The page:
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If you have researched fantasy football this summer, chances are you have heard of the dreaded "Running Back Dead Zone." For the uninitiated, the trendy nickname refers to Rounds 3-6 of 12-team drafts. History tells us running back scoring tends to fall off more sharply in these rounds than at wide receiver.
If you’re interested in learning more about the specifics, check out Jack Miller’s article on Establish The Run. Miller’s data is specific to best-ball leagues, but ADPs are similar enough across formats to apply his major takeaways to traditional redraft leagues:
Target wide receivers in Rounds 3-6
If you don’t draft running backs with your first two picks, wait until Rounds 7-10, where similar running back production to what you would get in Rounds 4-6 is usually available.
Attacking your draft in this manner makes sense intuitively and is backed by years of data. But there is a problem with carving this strategy (or any other) in stone. Typical snake drafts leave too much outside your control. Your draft position and opponents have more to do with which players will be available each time you pick than you do. Sticking to a rigid positional strategy often comes at the expense of maximizing the projected fantasy points in your starting lineup, which is counterintuitive.
It’s also not as though running backs drafted in Rounds 3-6 never hit. They just do so less often than wide receivers. Last year, for example, Jonathan Taylor (3.09) and David Montgomery (5.05) were each drafted in the dead zone and were instrumental in deciding league championships. And in 2019, Aaron Jones (3.03), Derrick Henry (4.04), and Austin Ekeler (5.10) each finished inside the Top 5 PPR scorers at the position.
So while avoiding running backs in the dead zone gives you a greater probability of maximizing the value of your picks, it isn’t a requisite for constructing a championship roster. If two or three league-tilting running backs are found in Rounds 3-6 most years, it’s a worthy exercise to try separating the ones who have the best chance of emerging from those more likely to end up value traps we should have seen coming.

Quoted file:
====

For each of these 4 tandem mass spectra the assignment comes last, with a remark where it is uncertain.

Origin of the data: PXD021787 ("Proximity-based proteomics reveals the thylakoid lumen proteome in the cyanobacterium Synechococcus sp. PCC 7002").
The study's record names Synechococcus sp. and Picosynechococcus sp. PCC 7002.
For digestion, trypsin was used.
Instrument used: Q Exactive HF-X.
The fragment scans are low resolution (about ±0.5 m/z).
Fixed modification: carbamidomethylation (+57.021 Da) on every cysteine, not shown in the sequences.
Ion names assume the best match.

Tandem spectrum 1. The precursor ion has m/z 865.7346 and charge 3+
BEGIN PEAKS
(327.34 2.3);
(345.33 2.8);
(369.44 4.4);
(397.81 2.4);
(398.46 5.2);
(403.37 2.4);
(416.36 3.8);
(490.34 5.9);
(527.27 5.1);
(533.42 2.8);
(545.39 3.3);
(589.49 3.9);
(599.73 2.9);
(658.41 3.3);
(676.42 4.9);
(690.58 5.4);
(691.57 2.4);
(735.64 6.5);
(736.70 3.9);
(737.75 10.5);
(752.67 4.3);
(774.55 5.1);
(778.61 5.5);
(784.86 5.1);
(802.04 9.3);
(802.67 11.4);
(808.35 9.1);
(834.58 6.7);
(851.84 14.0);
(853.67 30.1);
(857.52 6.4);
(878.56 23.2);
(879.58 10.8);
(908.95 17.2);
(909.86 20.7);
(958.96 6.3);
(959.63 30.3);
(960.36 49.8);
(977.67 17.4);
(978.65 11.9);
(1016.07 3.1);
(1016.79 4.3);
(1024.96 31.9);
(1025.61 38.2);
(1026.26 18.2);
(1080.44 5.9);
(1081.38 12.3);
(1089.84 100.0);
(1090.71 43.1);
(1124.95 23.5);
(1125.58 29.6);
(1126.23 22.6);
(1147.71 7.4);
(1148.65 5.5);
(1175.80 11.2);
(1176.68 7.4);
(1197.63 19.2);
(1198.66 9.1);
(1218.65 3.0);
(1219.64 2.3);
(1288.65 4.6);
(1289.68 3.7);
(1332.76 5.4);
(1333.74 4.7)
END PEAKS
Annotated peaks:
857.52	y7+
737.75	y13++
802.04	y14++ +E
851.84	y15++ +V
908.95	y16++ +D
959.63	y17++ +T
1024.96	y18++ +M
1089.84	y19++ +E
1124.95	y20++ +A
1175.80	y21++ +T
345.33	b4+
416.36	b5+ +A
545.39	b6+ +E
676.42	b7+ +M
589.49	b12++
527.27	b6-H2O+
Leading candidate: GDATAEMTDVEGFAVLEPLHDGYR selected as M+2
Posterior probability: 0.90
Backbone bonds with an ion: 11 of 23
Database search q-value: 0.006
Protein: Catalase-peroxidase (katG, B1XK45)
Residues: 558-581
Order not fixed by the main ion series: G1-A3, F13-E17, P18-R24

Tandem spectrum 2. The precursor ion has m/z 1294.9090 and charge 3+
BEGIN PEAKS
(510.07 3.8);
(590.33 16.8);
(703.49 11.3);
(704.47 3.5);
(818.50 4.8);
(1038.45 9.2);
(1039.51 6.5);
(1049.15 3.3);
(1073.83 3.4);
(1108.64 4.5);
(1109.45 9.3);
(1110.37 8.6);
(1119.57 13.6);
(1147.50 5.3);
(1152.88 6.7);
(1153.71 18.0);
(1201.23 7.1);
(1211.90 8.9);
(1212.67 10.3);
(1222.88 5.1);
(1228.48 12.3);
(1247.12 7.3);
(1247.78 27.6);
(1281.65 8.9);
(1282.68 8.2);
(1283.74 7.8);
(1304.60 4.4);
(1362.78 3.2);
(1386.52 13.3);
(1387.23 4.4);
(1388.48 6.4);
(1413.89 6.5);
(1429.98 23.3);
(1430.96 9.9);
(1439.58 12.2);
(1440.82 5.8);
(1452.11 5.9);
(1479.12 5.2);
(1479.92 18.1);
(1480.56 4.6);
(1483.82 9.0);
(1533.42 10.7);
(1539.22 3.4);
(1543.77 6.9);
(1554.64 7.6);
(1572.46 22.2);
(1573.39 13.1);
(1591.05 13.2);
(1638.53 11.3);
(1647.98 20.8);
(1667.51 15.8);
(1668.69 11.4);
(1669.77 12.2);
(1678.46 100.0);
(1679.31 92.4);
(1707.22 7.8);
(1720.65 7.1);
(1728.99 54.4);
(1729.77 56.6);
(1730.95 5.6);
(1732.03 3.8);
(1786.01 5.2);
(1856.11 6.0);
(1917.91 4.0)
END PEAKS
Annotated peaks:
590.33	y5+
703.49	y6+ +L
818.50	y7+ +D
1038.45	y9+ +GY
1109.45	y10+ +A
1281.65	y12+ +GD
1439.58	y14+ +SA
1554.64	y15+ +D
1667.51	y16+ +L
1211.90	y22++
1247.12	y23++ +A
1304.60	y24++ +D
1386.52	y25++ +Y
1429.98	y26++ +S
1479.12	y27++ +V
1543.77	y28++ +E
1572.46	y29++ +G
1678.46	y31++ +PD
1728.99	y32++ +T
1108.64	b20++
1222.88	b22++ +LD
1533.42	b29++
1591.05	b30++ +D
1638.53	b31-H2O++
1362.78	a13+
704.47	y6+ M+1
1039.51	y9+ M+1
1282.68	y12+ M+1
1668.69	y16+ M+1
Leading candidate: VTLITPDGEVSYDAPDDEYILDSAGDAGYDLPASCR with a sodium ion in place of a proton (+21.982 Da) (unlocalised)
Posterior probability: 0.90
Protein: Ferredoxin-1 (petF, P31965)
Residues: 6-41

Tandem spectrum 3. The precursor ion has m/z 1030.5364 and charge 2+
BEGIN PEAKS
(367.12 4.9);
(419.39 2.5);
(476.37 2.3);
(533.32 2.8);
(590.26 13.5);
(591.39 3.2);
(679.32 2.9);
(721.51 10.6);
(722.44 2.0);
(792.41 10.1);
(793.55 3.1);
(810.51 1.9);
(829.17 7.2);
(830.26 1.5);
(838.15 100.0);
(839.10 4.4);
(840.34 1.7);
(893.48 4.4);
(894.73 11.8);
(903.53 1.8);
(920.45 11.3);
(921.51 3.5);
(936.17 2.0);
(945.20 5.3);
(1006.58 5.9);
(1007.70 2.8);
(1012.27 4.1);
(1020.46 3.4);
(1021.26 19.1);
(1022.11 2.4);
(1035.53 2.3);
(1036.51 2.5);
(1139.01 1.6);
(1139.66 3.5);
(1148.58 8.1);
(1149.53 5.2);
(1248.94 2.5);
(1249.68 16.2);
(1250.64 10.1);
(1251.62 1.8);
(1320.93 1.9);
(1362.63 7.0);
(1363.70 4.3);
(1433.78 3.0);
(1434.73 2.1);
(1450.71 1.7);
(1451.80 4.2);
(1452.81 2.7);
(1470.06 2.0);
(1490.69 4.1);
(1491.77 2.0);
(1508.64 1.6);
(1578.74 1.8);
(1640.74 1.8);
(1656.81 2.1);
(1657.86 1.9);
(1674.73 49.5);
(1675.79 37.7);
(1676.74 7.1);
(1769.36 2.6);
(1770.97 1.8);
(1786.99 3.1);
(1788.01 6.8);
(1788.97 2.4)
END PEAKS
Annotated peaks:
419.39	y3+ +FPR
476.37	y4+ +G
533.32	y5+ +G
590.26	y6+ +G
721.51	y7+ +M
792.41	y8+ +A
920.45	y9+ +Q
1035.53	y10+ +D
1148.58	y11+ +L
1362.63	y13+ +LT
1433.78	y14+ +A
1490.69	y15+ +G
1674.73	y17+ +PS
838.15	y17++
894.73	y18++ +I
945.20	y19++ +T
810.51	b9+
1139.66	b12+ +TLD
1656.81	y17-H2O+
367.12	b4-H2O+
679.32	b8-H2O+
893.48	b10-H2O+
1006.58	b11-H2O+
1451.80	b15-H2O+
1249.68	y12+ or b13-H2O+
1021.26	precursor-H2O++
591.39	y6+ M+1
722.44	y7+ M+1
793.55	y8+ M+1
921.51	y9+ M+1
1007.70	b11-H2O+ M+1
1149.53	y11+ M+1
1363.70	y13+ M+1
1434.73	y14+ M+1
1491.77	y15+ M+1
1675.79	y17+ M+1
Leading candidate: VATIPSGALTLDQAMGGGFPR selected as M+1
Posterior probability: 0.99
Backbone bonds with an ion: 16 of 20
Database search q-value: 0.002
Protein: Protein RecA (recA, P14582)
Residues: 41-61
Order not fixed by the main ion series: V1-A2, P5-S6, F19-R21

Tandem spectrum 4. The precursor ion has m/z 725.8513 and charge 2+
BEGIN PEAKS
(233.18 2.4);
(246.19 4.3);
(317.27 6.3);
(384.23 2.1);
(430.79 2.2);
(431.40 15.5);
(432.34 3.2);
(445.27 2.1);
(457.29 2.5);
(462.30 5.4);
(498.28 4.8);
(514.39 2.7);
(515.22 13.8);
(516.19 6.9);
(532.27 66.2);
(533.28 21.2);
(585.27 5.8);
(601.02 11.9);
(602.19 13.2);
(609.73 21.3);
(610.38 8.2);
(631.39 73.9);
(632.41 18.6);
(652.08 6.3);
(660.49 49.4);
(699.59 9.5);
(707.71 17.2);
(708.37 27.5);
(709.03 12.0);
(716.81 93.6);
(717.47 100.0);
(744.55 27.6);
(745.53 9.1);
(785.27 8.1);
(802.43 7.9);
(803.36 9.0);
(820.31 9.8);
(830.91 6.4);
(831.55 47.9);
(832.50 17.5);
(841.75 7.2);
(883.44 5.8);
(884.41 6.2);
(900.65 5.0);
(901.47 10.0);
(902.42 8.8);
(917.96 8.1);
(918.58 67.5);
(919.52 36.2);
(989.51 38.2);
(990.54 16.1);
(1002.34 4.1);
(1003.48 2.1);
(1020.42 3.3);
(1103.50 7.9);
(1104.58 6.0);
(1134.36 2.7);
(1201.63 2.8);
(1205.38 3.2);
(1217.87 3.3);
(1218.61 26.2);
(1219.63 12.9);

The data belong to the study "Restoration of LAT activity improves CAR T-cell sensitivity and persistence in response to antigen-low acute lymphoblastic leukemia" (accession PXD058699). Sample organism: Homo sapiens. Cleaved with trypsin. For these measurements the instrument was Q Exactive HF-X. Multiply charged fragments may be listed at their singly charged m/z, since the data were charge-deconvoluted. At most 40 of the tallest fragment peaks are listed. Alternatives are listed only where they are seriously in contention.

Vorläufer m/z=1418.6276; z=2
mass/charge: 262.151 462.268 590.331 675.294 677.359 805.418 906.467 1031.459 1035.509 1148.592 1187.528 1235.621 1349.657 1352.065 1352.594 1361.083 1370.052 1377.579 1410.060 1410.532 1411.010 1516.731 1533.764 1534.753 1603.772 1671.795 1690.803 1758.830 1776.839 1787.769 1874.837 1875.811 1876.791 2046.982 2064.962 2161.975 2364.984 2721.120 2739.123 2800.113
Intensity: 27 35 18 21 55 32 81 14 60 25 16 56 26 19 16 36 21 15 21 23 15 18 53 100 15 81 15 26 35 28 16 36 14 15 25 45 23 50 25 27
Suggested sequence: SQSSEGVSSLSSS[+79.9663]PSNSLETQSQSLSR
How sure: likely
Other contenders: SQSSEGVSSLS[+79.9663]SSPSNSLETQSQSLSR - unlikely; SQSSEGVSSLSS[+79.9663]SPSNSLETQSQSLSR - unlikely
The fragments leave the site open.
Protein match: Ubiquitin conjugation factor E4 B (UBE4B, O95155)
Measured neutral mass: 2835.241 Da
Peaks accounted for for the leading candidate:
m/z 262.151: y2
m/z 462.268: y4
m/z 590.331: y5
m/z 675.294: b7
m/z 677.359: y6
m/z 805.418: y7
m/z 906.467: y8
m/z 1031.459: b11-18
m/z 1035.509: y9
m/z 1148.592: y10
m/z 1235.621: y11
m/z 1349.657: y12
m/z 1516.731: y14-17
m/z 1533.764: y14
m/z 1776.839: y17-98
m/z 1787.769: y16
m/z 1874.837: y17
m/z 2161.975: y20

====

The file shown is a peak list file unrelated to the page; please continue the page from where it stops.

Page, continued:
Below are the 14 running backs currently being selected in (or close enough to) the dead zone, tiered by their chances of delivering an outlier season.
Alive and Kicking
J.K. Dobbins (ADP 34.1) - Dobbins meets all the criteria for a running back primed to buck the dead zone trend.
Potential Top 10 offense - The Ravens finished ninth in scoring last year and first in 2019. The additions of Sammy Watkins and Rashod Bateman at wide receiver make this year’s offense the best on-paper version of the Lamar Jackson era.
Versatility as a runner and pass-catcher - Dobbins has a chance to be one of the best rushers in the league. As a rookie, he finished third in yards created per touch and fourth in expected points added. With Jackson freezing enemy linebackers at the line of scrimmage, Dobbins’ rushing upside isn’t in question. His receiving opportunity playing in the same backfield as Jackson is more of an unknown. But Dobbins can catch. Per Player Profiler, he had a 59th percentile target share at Ohio State, and both Dobbins and the coaching staff are saying the right things about getting him more involved as a receiver in 2021.
Big-play athleticism - Dobbins checks this box easily. He was the best SPARQ athlete in his class coming out of high school, and his exceptional speed and burst translated as a rookie, as evidenced by his league-leading 8.2% breakaway run rate.
Opportunity - The Ravens were eighth and thirteenth in running back rush attempts in 2019 and 2020, respectively. And despite the threat of Jackson at the goal-line, Baltimore running backs have 47 rush attempts from inside the opponent’s five-yard line over the last two seasons -- the third-highest total in the league.
D'Andre Swift (ADP 33.2) - Swift sharing Detroit’s backfield with Jamaal Williams is an unfortunate truth at this point. But here is the saving grace --the Lions are going to stink. They have zero wide receivers of consequence, a quarterback who can’t drive the ball downfield, and a defense that allowed a league-leading 32.4 points per game a year ago.
Coaching staffs love backs like Williams. He pass-blocks well, picks up what gets blocked in front of him, and has soft hands. But in an offense that will need to manufacture yardage, Swift is the play-maker Detroit will lean on more often than not. He ranked eleventh in breakaway run rate as a rookie, tenth in targets per game, and sixth in yards per route run. Swift also has a chance to lead all Lions pass-catchers in touchdowns. He commanded nine red-zone targets in 2020, which ranked eleventh among all running backs despite missing three games.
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